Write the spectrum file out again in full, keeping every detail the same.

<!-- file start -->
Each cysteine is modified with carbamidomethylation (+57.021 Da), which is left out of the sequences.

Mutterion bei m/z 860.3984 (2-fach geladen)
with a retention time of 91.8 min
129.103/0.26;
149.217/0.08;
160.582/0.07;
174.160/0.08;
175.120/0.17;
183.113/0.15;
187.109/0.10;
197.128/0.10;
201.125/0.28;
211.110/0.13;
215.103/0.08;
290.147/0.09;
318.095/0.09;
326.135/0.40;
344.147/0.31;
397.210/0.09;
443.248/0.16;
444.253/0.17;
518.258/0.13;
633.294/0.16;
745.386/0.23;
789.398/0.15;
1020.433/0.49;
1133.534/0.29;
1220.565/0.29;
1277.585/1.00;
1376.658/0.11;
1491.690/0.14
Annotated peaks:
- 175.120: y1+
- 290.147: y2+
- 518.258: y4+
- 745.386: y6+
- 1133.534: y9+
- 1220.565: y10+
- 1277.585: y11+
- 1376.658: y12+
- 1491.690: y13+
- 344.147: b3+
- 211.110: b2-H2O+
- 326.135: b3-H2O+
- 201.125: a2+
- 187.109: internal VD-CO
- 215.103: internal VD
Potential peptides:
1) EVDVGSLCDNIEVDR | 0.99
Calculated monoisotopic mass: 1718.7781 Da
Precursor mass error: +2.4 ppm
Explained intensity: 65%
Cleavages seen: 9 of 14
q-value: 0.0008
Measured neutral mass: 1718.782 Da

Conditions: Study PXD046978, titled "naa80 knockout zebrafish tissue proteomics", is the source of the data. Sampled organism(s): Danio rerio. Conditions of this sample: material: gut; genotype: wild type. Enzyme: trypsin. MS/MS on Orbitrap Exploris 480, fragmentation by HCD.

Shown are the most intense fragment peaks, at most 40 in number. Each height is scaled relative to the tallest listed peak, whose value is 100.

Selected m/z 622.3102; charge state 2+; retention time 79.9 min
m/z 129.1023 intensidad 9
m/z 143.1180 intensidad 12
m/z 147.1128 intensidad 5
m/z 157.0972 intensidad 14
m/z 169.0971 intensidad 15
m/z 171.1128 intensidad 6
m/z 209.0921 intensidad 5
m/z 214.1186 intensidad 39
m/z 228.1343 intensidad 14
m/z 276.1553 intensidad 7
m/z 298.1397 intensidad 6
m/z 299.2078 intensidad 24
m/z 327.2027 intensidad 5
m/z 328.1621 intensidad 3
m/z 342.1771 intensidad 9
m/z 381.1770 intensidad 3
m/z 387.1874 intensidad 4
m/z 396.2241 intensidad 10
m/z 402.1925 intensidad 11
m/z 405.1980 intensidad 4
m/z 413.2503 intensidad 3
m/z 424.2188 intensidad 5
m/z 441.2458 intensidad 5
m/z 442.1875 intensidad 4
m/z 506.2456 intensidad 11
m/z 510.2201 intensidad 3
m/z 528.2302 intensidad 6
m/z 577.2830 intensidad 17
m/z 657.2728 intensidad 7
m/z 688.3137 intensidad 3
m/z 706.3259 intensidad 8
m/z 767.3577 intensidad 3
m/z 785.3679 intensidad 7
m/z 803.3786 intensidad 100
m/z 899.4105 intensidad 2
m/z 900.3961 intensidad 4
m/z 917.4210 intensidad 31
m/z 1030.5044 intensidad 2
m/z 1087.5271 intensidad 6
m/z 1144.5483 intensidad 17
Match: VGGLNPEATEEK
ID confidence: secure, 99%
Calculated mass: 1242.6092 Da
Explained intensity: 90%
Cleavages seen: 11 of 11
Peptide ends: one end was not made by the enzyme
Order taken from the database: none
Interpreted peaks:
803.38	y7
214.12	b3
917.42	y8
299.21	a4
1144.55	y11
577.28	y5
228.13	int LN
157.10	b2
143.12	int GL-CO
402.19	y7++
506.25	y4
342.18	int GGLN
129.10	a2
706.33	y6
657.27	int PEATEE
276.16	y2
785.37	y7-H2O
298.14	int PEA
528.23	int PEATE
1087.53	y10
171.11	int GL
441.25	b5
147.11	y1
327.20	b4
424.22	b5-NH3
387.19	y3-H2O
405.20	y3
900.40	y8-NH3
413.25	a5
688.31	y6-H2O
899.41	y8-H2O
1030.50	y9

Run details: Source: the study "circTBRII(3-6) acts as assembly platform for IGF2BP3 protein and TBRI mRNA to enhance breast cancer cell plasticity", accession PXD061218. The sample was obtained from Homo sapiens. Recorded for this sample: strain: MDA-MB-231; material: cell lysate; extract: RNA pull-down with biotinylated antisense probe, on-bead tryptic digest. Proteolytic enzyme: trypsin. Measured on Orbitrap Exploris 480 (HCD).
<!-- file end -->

Each cysteine is modified with carbamidomethylation (+57.021 Da), which is left out of the sequences.

Mutterion bei m/z 860.3984 (2-fach geladen)
with a retention time of 91.8 min
129.103/0.26;
149.217/0.08;
160.582/0.07;
174.160/0.08;
175.120/0.17;
183.113/0.15;
187.109/0.10;
197.128/0.10;
201.125/0.28;
211.110/0.13;
215.103/0.08;
290.147/0.09;
318.095/0.09;
326.135/0.40;
344.147/0.31;
397.210/0.09;
443.248/0.16;
444.253/0.17;
518.258/0.13;
633.294/0.16;
745.386/0.23;
789.398/0.15;
1020.433/0.49;
1133.534/0.29;
1220.565/0.29;
1277.585/1.00;
1376.658/0.11;
1491.690/0.14
Annotated peaks:
- 175.120: y1+
- 290.147: y2+
- 518.258: y4+
- 745.386: y6+
- 1133.534: y9+
- 1220.565: y10+
- 1277.585: y11+
- 1376.658: y12+
- 1491.690: y13+
- 344.147: b3+
- 211.110: b2-H2O+
- 326.135: b3-H2O+
- 201.125: a2+
- 187.109: internal VD-CO
- 215.103: internal VD
Potential peptides:
1) EVDVGSLCDNIEVDR | 0.99
Calculated monoisotopic mass: 1718.7781 Da
Precursor mass error: +2.4 ppm
Explained intensity: 65%
Cleavages seen: 9 of 14
q-value: 0.0008
Measured neutral mass: 1718.782 Da

Conditions: Study PXD046978, titled "naa80 knockout zebrafish tissue proteomics", is the source of the data. Sampled organism(s): Danio rerio. Conditions of this sample: material: gut; genotype: wild type. Enzyme: trypsin. MS/MS on Orbitrap Exploris 480, fragmentation by HCD.

Shown are the most intense fragment peaks, at most 40 in number. Each height is scaled relative to the tallest listed peak, whose value is 100.

Selected m/z 622.3102; charge state 2+; retention time 79.9 min
m/z 129.1023 intensidad 9
m/z 143.1180 intensidad 12
m/z 147.1128 intensidad 5
m/z 157.0972 intensidad 14
m/z 169.0971 intensidad 15
m/z 171.1128 intensidad 6
m/z 209.0921 intensidad 5
m/z 214.1186 intensidad 39
m/z 228.1343 intensidad 14
m/z 276.1553 intensidad 7
m/z 298.1397 intensidad 6
m/z 299.2078 intensidad 24
m/z 327.2027 intensidad 5
m/z 328.1621 intensidad 3
m/z 342.1771 intensidad 9
m/z 381.1770 intensidad 3
m/z 387.1874 intensidad 4
m/z 396.2241 intensidad 10
m/z 402.1925 intensidad 11
m/z 405.1980 intensidad 4
m/z 413.2503 intensidad 3
m/z 424.2188 intensidad 5
m/z 441.2458 intensidad 5
m/z 442.1875 intensidad 4
m/z 506.2456 intensidad 11
m/z 510.2201 intensidad 3
m/z 528.2302 intensidad 6
m/z 577.2830 intensidad 17
m/z 657.2728 intensidad 7
m/z 688.3137 intensidad 3
m/z 706.3259 intensidad 8
m/z 767.3577 intensidad 3
m/z 785.3679 intensidad 7
m/z 803.3786 intensidad 100
m/z 899.4105 intensidad 2
m/z 900.3961 intensidad 4
m/z 917.4210 intensidad 31
m/z 1030.5044 intensidad 2
m/z 1087.5271 intensidad 6
m/z 1144.5483 intensidad 17
Match: VGGLNPEATEEK
ID confidence: secure, 99%
Calculated mass: 1242.6092 Da
Explained intensity: 90%
Cleavages seen: 11 of 11
Peptide ends: one end was not made by the enzyme
Order taken from the database: none
Interpreted peaks:
803.38	y7
214.12	b3
917.42	y8
299.21	a4
1144.55	y11
577.28	y5
228.13	int LN
157.10	b2
143.12	int GL-CO
402.19	y7++
506.25	y4
342.18	int GGLN
129.10	a2
706.33	y6
657.27	int PEATEE
276.16	y2
785.37	y7-H2O
298.14	int PEA
528.23	int PEATE
1087.53	y10
171.11	int GL
441.25	b5
147.11	y1
327.20	b4
424.22	b5-NH3
387.19	y3-H2O
405.20	y3
900.40	y8-NH3
413.25	a5
688.31	y6-H2O
899.41	y8-H2O
1030.50	y9

Run details: Source: the study "circTBRII(3-6) acts as assembly platform for IGF2BP3 protein and TBRI mRNA to enhance breast cancer cell plasticity", accession PXD061218. The sample was obtained from Homo sapiens. Recorded for this sample: strain: MDA-MB-231; material: cell lysate; extract: RNA pull-down with biotinylated antisense probe, on-bead tryptic digest. Proteolytic enzyme: trypsin. Measured on Orbitrap Exploris 480 (HCD).